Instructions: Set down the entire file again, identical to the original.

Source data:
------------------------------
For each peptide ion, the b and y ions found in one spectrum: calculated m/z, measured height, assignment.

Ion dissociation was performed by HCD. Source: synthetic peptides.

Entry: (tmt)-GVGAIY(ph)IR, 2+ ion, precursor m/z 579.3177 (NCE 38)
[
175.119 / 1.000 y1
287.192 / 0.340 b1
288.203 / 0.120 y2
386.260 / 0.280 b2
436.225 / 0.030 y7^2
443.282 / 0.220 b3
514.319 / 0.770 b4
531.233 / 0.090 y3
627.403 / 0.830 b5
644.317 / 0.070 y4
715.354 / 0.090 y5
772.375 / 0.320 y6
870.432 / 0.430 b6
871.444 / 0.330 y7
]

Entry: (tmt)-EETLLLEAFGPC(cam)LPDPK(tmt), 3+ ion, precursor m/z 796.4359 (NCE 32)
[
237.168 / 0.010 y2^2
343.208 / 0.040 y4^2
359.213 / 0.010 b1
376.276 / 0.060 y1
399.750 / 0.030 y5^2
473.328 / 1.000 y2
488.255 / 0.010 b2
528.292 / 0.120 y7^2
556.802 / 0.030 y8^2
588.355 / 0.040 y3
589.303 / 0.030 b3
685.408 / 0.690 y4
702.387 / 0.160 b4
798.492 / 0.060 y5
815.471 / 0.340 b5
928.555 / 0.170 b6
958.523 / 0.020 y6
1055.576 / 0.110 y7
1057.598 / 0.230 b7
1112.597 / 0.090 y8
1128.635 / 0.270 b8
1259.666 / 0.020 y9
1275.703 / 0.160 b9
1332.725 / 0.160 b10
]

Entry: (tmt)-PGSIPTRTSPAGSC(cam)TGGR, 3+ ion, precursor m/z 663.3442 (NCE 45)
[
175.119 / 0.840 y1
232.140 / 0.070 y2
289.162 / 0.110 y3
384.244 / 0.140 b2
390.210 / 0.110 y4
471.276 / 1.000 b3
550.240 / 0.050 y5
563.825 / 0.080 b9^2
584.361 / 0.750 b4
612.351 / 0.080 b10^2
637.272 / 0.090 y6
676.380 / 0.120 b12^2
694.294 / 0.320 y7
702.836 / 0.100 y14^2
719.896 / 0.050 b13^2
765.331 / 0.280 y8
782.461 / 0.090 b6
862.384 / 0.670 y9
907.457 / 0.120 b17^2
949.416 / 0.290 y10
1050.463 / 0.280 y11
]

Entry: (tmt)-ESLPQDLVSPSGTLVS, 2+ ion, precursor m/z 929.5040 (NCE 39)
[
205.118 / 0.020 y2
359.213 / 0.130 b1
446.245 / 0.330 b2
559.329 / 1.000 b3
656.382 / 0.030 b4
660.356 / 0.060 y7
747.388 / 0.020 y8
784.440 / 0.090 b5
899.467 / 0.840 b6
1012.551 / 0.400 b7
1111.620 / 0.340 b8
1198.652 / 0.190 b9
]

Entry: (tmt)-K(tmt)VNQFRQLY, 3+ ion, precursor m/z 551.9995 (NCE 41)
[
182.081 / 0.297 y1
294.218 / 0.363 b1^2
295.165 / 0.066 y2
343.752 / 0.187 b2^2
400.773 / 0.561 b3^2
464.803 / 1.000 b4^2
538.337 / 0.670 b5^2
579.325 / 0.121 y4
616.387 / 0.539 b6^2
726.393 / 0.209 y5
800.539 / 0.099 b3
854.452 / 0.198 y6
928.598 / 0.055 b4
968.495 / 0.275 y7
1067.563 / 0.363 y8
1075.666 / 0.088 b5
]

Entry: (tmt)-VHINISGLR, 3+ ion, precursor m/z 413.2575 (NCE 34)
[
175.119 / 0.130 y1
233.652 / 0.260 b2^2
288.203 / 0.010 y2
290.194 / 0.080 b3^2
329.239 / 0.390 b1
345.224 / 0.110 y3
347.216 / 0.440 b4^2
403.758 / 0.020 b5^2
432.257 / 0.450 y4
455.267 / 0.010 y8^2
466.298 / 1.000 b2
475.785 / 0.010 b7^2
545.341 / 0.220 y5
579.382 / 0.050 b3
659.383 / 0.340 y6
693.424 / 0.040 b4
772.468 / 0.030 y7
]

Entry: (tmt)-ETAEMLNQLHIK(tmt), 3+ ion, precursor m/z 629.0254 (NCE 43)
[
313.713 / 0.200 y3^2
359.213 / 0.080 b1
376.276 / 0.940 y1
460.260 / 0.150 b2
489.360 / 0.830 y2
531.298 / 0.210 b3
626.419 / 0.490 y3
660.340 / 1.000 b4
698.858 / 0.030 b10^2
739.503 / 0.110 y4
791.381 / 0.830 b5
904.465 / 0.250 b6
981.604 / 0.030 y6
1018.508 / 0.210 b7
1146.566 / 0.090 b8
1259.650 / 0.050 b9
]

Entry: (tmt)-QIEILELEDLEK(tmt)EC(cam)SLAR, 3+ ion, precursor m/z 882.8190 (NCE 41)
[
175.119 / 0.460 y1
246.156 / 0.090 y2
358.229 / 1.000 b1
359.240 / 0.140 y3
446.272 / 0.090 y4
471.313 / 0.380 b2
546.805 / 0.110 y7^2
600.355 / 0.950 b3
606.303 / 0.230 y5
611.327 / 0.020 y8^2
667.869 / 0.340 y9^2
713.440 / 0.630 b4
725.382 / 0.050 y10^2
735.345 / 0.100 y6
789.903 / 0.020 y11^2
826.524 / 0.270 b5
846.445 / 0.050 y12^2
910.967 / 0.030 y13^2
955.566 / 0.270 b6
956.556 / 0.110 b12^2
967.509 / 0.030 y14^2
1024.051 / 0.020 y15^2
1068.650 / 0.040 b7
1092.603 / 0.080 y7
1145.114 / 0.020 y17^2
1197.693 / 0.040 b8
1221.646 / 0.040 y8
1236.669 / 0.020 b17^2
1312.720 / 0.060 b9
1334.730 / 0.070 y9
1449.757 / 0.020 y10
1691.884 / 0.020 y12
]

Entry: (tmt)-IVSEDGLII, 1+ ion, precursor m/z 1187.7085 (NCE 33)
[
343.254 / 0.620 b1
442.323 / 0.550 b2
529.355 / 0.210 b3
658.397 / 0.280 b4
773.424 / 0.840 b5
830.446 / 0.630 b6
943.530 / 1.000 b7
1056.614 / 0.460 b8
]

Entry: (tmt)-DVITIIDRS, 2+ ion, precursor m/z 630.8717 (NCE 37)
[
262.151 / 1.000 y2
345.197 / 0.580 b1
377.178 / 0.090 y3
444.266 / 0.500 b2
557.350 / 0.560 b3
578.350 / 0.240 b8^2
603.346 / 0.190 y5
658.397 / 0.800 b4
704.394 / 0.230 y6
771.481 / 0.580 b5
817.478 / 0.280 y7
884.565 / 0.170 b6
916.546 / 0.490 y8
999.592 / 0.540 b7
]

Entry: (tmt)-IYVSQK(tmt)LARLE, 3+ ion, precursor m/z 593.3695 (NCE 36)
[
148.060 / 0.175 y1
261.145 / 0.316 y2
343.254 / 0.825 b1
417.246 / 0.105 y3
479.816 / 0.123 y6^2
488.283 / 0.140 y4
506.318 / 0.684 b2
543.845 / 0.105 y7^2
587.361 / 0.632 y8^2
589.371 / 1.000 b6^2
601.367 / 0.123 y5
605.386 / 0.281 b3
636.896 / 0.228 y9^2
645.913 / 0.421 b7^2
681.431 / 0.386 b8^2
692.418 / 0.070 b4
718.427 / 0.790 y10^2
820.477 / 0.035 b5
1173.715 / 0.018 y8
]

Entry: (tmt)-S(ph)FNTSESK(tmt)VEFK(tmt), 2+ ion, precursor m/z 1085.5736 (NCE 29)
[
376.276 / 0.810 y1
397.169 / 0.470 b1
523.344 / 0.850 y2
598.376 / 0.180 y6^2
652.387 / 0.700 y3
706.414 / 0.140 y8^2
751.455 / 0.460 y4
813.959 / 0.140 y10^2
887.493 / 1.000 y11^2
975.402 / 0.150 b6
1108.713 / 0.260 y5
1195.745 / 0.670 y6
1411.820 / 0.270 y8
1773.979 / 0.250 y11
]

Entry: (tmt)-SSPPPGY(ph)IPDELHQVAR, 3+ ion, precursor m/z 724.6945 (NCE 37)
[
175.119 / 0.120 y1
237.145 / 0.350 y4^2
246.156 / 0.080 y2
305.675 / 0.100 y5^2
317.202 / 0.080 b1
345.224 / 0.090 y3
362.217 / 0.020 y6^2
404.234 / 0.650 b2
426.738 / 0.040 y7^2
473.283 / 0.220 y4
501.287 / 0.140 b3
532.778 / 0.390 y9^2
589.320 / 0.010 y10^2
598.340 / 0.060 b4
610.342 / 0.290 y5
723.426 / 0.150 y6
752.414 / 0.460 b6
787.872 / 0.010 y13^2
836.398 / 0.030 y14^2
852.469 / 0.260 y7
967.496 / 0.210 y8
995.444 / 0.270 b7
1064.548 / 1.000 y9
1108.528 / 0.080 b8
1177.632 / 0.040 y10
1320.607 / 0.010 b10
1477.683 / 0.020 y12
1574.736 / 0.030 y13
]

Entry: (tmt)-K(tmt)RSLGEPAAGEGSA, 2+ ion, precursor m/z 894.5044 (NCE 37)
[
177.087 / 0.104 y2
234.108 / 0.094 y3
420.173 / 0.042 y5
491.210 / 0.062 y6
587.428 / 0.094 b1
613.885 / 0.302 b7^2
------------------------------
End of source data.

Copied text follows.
For each peptide ion, the b and y ions found in one spectrum: calculated m/z, measured height, assignment.

Ion dissociation was performed by HCD. Source: synthetic peptides.

Entry: (tmt)-GVGAIY(ph)IR, 2+ ion, precursor m/z 579.3177 (NCE 38)
[
175.119 / 1.000 y1
287.192 / 0.340 b1
288.203 / 0.120 y2
386.260 / 0.280 b2
436.225 / 0.030 y7^2
443.282 / 0.220 b3
514.319 / 0.770 b4
531.233 / 0.090 y3
627.403 / 0.830 b5
644.317 / 0.070 y4
715.354 / 0.090 y5
772.375 / 0.320 y6
870.432 / 0.430 b6
871.444 / 0.330 y7
]

Entry: (tmt)-EETLLLEAFGPC(cam)LPDPK(tmt), 3+ ion, precursor m/z 796.4359 (NCE 32)
[
237.168 / 0.010 y2^2
343.208 / 0.040 y4^2
359.213 / 0.010 b1
376.276 / 0.060 y1
399.750 / 0.030 y5^2
473.328 / 1.000 y2
488.255 / 0.010 b2
528.292 / 0.120 y7^2
556.802 / 0.030 y8^2
588.355 / 0.040 y3
589.303 / 0.030 b3
685.408 / 0.690 y4
702.387 / 0.160 b4
798.492 / 0.060 y5
815.471 / 0.340 b5
928.555 / 0.170 b6
958.523 / 0.020 y6
1055.576 / 0.110 y7
1057.598 / 0.230 b7
1112.597 / 0.090 y8
1128.635 / 0.270 b8
1259.666 / 0.020 y9
1275.703 / 0.160 b9
1332.725 / 0.160 b10
]

Entry: (tmt)-PGSIPTRTSPAGSC(cam)TGGR, 3+ ion, precursor m/z 663.3442 (NCE 45)
[
175.119 / 0.840 y1
232.140 / 0.070 y2
289.162 / 0.110 y3
384.244 / 0.140 b2
390.210 / 0.110 y4
471.276 / 1.000 b3
550.240 / 0.050 y5
563.825 / 0.080 b9^2
584.361 / 0.750 b4
612.351 / 0.080 b10^2
637.272 / 0.090 y6
676.380 / 0.120 b12^2
694.294 / 0.320 y7
702.836 / 0.100 y14^2
719.896 / 0.050 b13^2
765.331 / 0.280 y8
782.461 / 0.090 b6
862.384 / 0.670 y9
907.457 / 0.120 b17^2
949.416 / 0.290 y10
1050.463 / 0.280 y11
]

Entry: (tmt)-ESLPQDLVSPSGTLVS, 2+ ion, precursor m/z 929.5040 (NCE 39)
[
205.118 / 0.020 y2
359.213 / 0.130 b1
446.245 / 0.330 b2
559.329 / 1.000 b3
656.382 / 0.030 b4
660.356 / 0.060 y7
747.388 / 0.020 y8
784.440 / 0.090 b5
899.467 / 0.840 b6
1012.551 / 0.400 b7
1111.620 / 0.340 b8
1198.652 / 0.190 b9
]

Entry: (tmt)-K(tmt)VNQFRQLY, 3+ ion, precursor m/z 551.9995 (NCE 41)
[
182.081 / 0.297 y1
294.218 / 0.363 b1^2
295.165 / 0.066 y2
343.752 / 0.187 b2^2
400.773 / 0.561 b3^2
464.803 / 1.000 b4^2
538.337 / 0.670 b5^2
579.325 / 0.121 y4
616.387 / 0.539 b6^2
726.393 / 0.209 y5
800.539 / 0.099 b3
854.452 / 0.198 y6
928.598 / 0.055 b4
968.495 / 0.275 y7
1067.563 / 0.363 y8
1075.666 / 0.088 b5
]

Entry: (tmt)-VHINISGLR, 3+ ion, precursor m/z 413.2575 (NCE 34)
[
175.119 / 0.130 y1
233.652 / 0.260 b2^2
288.203 / 0.010 y2
290.194 / 0.080 b3^2
329.239 / 0.390 b1
345.224 / 0.110 y3
347.216 / 0.440 b4^2
403.758 / 0.020 b5^2
432.257 / 0.450 y4
455.267 / 0.010 y8^2
466.298 / 1.000 b2
475.785 / 0.010 b7^2
545.341 / 0.220 y5
579.382 / 0.050 b3
659.383 / 0.340 y6
693.424 / 0.040 b4
772.468 / 0.030 y7
]

Entry: (tmt)-ETAEMLNQLHIK(tmt), 3+ ion, precursor m/z 629.0254 (NCE 43)
[
313.713 / 0.200 y3^2
359.213 / 0.080 b1
376.276 / 0.940 y1
460.260 / 0.150 b2
489.360 / 0.830 y2
531.298 / 0.210 b3
626.419 / 0.490 y3
660.340 / 1.000 b4
698.858 / 0.030 b10^2
739.503 / 0.110 y4
791.381 / 0.830 b5
904.465 / 0.250 b6
981.604 / 0.030 y6
1018.508 / 0.210 b7
1146.566 / 0.090 b8
1259.650 / 0.050 b9
]

Entry: (tmt)-QIEILELEDLEK(tmt)EC(cam)SLAR, 3+ ion, precursor m/z 882.8190 (NCE 41)
[
175.119 / 0.460 y1
246.156 / 0.090 y2
358.229 / 1.000 b1
359.240 / 0.140 y3
446.272 / 0.090 y4
471.313 / 0.380 b2
546.805 / 0.110 y7^2
600.355 / 0.950 b3
606.303 / 0.230 y5
611.327 / 0.020 y8^2
667.869 / 0.340 y9^2
713.440 / 0.630 b4
725.382 / 0.050 y10^2
735.345 / 0.100 y6
789.903 / 0.020 y11^2
826.524 / 0.270 b5
846.445 / 0.050 y12^2
910.967 / 0.030 y13^2
955.566 / 0.270 b6
956.556 / 0.110 b12^2
967.509 / 0.030 y14^2
1024.051 / 0.020 y15^2
1068.650 / 0.040 b7
1092.603 / 0.080 y7
1145.114 / 0.020 y17^2
1197.693 / 0.040 b8
1221.646 / 0.040 y8
1236.669 / 0.020 b17^2
1312.720 / 0.060 b9
1334.730 / 0.070 y9
1449.757 / 0.020 y10
1691.884 / 0.020 y12
]

Entry: (tmt)-IVSEDGLII, 1+ ion, precursor m/z 1187.7085 (NCE 33)
[
343.254 / 0.620 b1
442.323 / 0.550 b2
529.355 / 0.210 b3
658.397 / 0.280 b4
773.424 / 0.840 b5
830.446 / 0.630 b6
943.530 / 1.000 b7
1056.614 / 0.460 b8
]

Entry: (tmt)-DVITIIDRS, 2+ ion, precursor m/z 630.8717 (NCE 37)
[
262.151 / 1.000 y2
345.197 / 0.580 b1
377.178 / 0.090 y3
444.266 / 0.500 b2
557.350 / 0.560 b3
578.350 / 0.240 b8^2
603.346 / 0.190 y5
658.397 / 0.800 b4
704.394 / 0.230 y6
771.481 / 0.580 b5
817.478 / 0.280 y7
884.565 / 0.170 b6
916.546 / 0.490 y8
999.592 / 0.540 b7
]

Entry: (tmt)-IYVSQK(tmt)LARLE, 3+ ion, precursor m/z 593.3695 (NCE 36)
[
148.060 / 0.175 y1
261.145 / 0.316 y2
343.254 / 0.825 b1
417.246 / 0.105 y3
479.816 / 0.123 y6^2
488.283 / 0.140 y4
506.318 / 0.684 b2
543.845 / 0.105 y7^2
587.361 / 0.632 y8^2
589.371 / 1.000 b6^2
601.367 / 0.123 y5
605.386 / 0.281 b3
636.896 / 0.228 y9^2
645.913 / 0.421 b7^2
681.431 / 0.386 b8^2
692.418 / 0.070 b4
718.427 / 0.790 y10^2
820.477 / 0.035 b5
1173.715 / 0.018 y8
]

Entry: (tmt)-S(ph)FNTSESK(tmt)VEFK(tmt), 2+ ion, precursor m/z 1085.5736 (NCE 29)
[
376.276 / 0.810 y1
397.169 / 0.470 b1
523.344 / 0.850 y2
598.376 / 0.180 y6^2
652.387 / 0.700 y3
706.414 / 0.140 y8^2
751.455 / 0.460 y4
813.959 / 0.140 y10^2
887.493 / 1.000 y11^2
975.402 / 0.150 b6
1108.713 / 0.260 y5
1195.745 / 0.670 y6
1411.820 / 0.270 y8
1773.979 / 0.250 y11
]

Entry: (tmt)-SSPPPGY(ph)IPDELHQVAR, 3+ ion, precursor m/z 724.6945 (NCE 37)
[
175.119 / 0.120 y1
237.145 / 0.350 y4^2
246.156 / 0.080 y2
305.675 / 0.100 y5^2
317.202 / 0.080 b1
345.224 / 0.090 y3
362.217 / 0.020 y6^2
404.234 / 0.650 b2
426.738 / 0.040 y7^2
473.283 / 0.220 y4
501.287 / 0.140 b3
532.778 / 0.390 y9^2
589.320 / 0.010 y10^2
598.340 / 0.060 b4
610.342 / 0.290 y5
723.426 / 0.150 y6
752.414 / 0.460 b6
787.872 / 0.010 y13^2
836.398 / 0.030 y14^2
852.469 / 0.260 y7
967.496 / 0.210 y8
995.444 / 0.270 b7
1064.548 / 1.000 y9
1108.528 / 0.080 b8
1177.632 / 0.040 y10
1320.607 / 0.010 b10
1477.683 / 0.020 y12
1574.736 / 0.030 y13
]

Entry: (tmt)-K(tmt)RSLGEPAAGEGSA, 2+ ion, precursor m/z 894.5044 (NCE 37)
[
177.087 / 0.104 y2
234.108 / 0.094 y3
420.173 / 0.042 y5
491.210 / 0.062 y6
587.428 / 0.094 b1
613.885 / 0.302 b7^2